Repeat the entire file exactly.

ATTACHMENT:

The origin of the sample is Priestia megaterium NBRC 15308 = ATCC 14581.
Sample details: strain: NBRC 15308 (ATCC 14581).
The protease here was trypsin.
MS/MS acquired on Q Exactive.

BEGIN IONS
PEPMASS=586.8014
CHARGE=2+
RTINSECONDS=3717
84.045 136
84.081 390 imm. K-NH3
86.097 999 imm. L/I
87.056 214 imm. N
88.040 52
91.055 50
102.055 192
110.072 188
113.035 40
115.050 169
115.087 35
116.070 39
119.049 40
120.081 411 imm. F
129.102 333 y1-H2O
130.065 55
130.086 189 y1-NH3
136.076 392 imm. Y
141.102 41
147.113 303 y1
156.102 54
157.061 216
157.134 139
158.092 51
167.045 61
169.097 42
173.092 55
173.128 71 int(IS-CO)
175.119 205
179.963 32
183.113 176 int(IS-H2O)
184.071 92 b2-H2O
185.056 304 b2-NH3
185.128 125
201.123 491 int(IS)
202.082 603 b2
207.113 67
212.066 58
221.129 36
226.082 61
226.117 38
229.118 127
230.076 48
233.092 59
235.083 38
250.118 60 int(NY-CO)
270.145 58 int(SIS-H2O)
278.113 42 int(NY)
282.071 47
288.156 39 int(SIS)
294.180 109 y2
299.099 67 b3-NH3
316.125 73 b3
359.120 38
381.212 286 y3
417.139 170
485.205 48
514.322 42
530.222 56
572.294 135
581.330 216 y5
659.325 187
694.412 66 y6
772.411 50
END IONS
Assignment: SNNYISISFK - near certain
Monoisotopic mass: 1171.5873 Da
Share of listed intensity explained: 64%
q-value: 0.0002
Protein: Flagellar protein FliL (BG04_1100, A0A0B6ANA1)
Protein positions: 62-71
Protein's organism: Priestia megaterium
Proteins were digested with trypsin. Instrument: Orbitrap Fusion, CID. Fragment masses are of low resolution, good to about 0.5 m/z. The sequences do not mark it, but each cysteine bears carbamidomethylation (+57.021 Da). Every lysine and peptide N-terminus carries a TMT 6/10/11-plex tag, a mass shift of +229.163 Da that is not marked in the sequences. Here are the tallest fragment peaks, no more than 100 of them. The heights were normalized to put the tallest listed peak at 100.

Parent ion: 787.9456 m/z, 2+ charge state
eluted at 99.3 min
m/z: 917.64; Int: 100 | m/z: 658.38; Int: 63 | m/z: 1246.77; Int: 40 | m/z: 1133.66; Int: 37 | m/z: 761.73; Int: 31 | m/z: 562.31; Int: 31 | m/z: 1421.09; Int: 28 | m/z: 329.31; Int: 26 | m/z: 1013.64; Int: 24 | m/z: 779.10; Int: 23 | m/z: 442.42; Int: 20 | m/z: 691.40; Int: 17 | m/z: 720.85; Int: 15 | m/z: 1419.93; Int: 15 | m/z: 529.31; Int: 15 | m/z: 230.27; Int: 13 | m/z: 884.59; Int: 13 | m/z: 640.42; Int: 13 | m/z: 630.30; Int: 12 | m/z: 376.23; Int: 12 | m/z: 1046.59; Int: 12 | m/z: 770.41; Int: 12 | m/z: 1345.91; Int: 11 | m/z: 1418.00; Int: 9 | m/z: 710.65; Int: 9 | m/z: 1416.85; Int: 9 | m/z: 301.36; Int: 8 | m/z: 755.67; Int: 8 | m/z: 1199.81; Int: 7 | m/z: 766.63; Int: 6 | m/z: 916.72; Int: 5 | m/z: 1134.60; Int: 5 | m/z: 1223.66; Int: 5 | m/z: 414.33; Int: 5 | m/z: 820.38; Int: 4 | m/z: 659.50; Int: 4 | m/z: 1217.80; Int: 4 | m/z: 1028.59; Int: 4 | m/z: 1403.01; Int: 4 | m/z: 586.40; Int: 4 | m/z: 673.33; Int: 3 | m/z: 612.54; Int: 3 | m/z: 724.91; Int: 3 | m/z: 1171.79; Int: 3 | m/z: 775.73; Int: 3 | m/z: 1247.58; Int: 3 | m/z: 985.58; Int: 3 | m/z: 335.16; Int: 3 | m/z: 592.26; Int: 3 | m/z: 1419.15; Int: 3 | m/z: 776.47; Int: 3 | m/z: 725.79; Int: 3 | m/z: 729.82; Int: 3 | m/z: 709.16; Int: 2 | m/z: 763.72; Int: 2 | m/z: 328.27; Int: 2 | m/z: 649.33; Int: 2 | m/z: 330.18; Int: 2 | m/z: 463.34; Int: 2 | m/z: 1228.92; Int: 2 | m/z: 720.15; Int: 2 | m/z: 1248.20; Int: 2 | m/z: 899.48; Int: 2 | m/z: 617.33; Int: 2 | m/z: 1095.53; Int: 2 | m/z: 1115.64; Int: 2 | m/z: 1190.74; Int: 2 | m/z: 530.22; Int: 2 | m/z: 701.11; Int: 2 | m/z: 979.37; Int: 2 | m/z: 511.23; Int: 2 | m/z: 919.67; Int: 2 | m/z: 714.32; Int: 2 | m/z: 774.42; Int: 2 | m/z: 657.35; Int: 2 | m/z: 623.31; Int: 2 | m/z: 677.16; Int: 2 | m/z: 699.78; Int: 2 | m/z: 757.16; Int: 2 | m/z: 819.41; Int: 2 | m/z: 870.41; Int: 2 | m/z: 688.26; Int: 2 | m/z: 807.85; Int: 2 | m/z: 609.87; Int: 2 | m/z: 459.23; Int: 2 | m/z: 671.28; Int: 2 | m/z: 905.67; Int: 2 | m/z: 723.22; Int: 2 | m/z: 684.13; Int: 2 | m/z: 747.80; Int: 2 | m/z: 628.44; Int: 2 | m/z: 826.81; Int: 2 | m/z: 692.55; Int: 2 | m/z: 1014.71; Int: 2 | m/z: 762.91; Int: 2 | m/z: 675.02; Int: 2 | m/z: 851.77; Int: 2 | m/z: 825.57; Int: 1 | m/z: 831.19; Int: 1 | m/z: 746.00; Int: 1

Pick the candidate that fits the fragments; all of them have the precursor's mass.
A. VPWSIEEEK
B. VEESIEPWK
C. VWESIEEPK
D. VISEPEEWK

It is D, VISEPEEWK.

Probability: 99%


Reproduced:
The origin of the sample is Priestia megaterium NBRC 15308 = ATCC 14581.
Sample details: strain: NBRC 15308 (ATCC 14581).
The protease here was trypsin.
MS/MS acquired on Q Exactive.

BEGIN IONS
PEPMASS=586.8014
CHARGE=2+
RTINSECONDS=3717
84.045 136
84.081 390 imm. K-NH3
86.097 999 imm. L/I
87.056 214 imm. N
88.040 52
91.055 50
102.055 192
110.072 188
113.035 40
115.050 169
115.087 35
116.070 39
119.049 40
120.081 411 imm. F
129.102 333 y1-H2O
130.065 55
130.086 189 y1-NH3
136.076 392 imm. Y
141.102 41
147.113 303 y1
156.102 54
157.061 216
157.134 139
158.092 51
167.045 61
169.097 42
173.092 55
173.128 71 int(IS-CO)
175.119 205
179.963 32
183.113 176 int(IS-H2O)
184.071 92 b2-H2O
185.056 304 b2-NH3
185.128 125
201.123 491 int(IS)
202.082 603 b2
207.113 67
212.066 58
221.129 36
226.082 61
226.117 38
229.118 127
230.076 48
233.092 59
235.083 38
250.118 60 int(NY-CO)
270.145 58 int(SIS-H2O)
278.113 42 int(NY)
282.071 47
288.156 39 int(SIS)
294.180 109 y2
299.099 67 b3-NH3
316.125 73 b3
359.120 38
381.212 286 y3
417.139 170
485.205 48
514.322 42
530.222 56
572.294 135
581.330 216 y5
659.325 187
694.412 66 y6
772.411 50
END IONS
Assignment: SNNYISISFK - near certain
Monoisotopic mass: 1171.5873 Da
Share of listed intensity explained: 64%
q-value: 0.0002
Protein: Flagellar protein FliL (BG04_1100, A0A0B6ANA1)
Protein positions: 62-71
Protein's organism: Priestia megaterium
Proteins were digested with trypsin. Instrument: Orbitrap Fusion, CID. Fragment masses are of low resolution, good to about 0.5 m/z. The sequences do not mark it, but each cysteine bears carbamidomethylation (+57.021 Da). Every lysine and peptide N-terminus carries a TMT 6/10/11-plex tag, a mass shift of +229.163 Da that is not marked in the sequences. Here are the tallest fragment peaks, no more than 100 of them. The heights were normalized to put the tallest listed peak at 100.

Parent ion: 787.9456 m/z, 2+ charge state
eluted at 99.3 min
m/z: 917.64; Int: 100 | m/z: 658.38; Int: 63 | m/z: 1246.77; Int: 40 | m/z: 1133.66; Int: 37 | m/z: 761.73; Int: 31 | m/z: 562.31; Int: 31 | m/z: 1421.09; Int: 28 | m/z: 329.31; Int: 26 | m/z: 1013.64; Int: 24 | m/z: 779.10; Int: 23 | m/z: 442.42; Int: 20 | m/z: 691.40; Int: 17 | m/z: 720.85; Int: 15 | m/z: 1419.93; Int: 15 | m/z: 529.31; Int: 15 | m/z: 230.27; Int: 13 | m/z: 884.59; Int: 13 | m/z: 640.42; Int: 13 | m/z: 630.30; Int: 12 | m/z: 376.23; Int: 12 | m/z: 1046.59; Int: 12 | m/z: 770.41; Int: 12 | m/z: 1345.91; Int: 11 | m/z: 1418.00; Int: 9 | m/z: 710.65; Int: 9 | m/z: 1416.85; Int: 9 | m/z: 301.36; Int: 8 | m/z: 755.67; Int: 8 | m/z: 1199.81; Int: 7 | m/z: 766.63; Int: 6 | m/z: 916.72; Int: 5 | m/z: 1134.60; Int: 5 | m/z: 1223.66; Int: 5 | m/z: 414.33; Int: 5 | m/z: 820.38; Int: 4 | m/z: 659.50; Int: 4 | m/z: 1217.80; Int: 4 | m/z: 1028.59; Int: 4 | m/z: 1403.01; Int: 4 | m/z: 586.40; Int: 4 | m/z: 673.33; Int: 3 | m/z: 612.54; Int: 3 | m/z: 724.91; Int: 3 | m/z: 1171.79; Int: 3 | m/z: 775.73; Int: 3 | m/z: 1247.58; Int: 3 | m/z: 985.58; Int: 3 | m/z: 335.16; Int: 3 | m/z: 592.26; Int: 3 | m/z: 1419.15; Int: 3 | m/z: 776.47; Int: 3 | m/z: 725.79; Int: 3 | m/z: 729.82; Int: 3 | m/z: 709.16; Int: 2 | m/z: 763.72; Int: 2 | m/z: 328.27; Int: 2 | m/z: 649.33; Int: 2 | m/z: 330.18; Int: 2 | m/z: 463.34; Int: 2 | m/z: 1228.92; Int: 2 | m/z: 720.15; Int: 2 | m/z: 1248.20; Int: 2 | m/z: 899.48; Int: 2 | m/z: 617.33; Int: 2 | m/z: 1095.53; Int: 2 | m/z: 1115.64; Int: 2 | m/z: 1190.74; Int: 2 | m/z: 530.22; Int: 2 | m/z: 701.11; Int: 2 | m/z: 979.37; Int: 2 | m/z: 511.23; Int: 2 | m/z: 919.67; Int: 2 | m/z: 714.32; Int: 2 | m/z: 774.42; Int: 2 | m/z: 657.35; Int: 2 | m/z: 623.31; Int: 2 | m/z: 677.16; Int: 2 | m/z: 699.78; Int: 2 | m/z: 757.16; Int: 2 | m/z: 819.41; Int: 2 | m/z: 870.41; Int: 2 | m/z: 688.26; Int: 2 | m/z: 807.85; Int: 2 | m/z: 609.87; Int: 2 | m/z: 459.23; Int: 2 | m/z: 671.28; Int: 2 | m/z: 905.67; Int: 2 | m/z: 723.22; Int: 2 | m/z: 684.13; Int: 2 | m/z: 747.80; Int: 2 | m/z: 628.44; Int: 2 | m/z: 826.81; Int: 2 | m/z: 692.55; Int: 2 | m/z: 1014.71; Int: 2 | m/z: 762.91; Int: 2 | m/z: 675.02; Int: 2 | m/z: 851.77; Int: 2 | m/z: 825.57; Int: 1 | m/z: 831.19; Int: 1 | m/z: 746.00; Int: 1

Pick the candidate that fits the fragments; all of them have the precursor's mass.
A. VPWSIEEEK
B. VEESIEPWK
C. VWESIEEPK
D. VISEPEEWK

It is D, VISEPEEWK.

Probability: 99%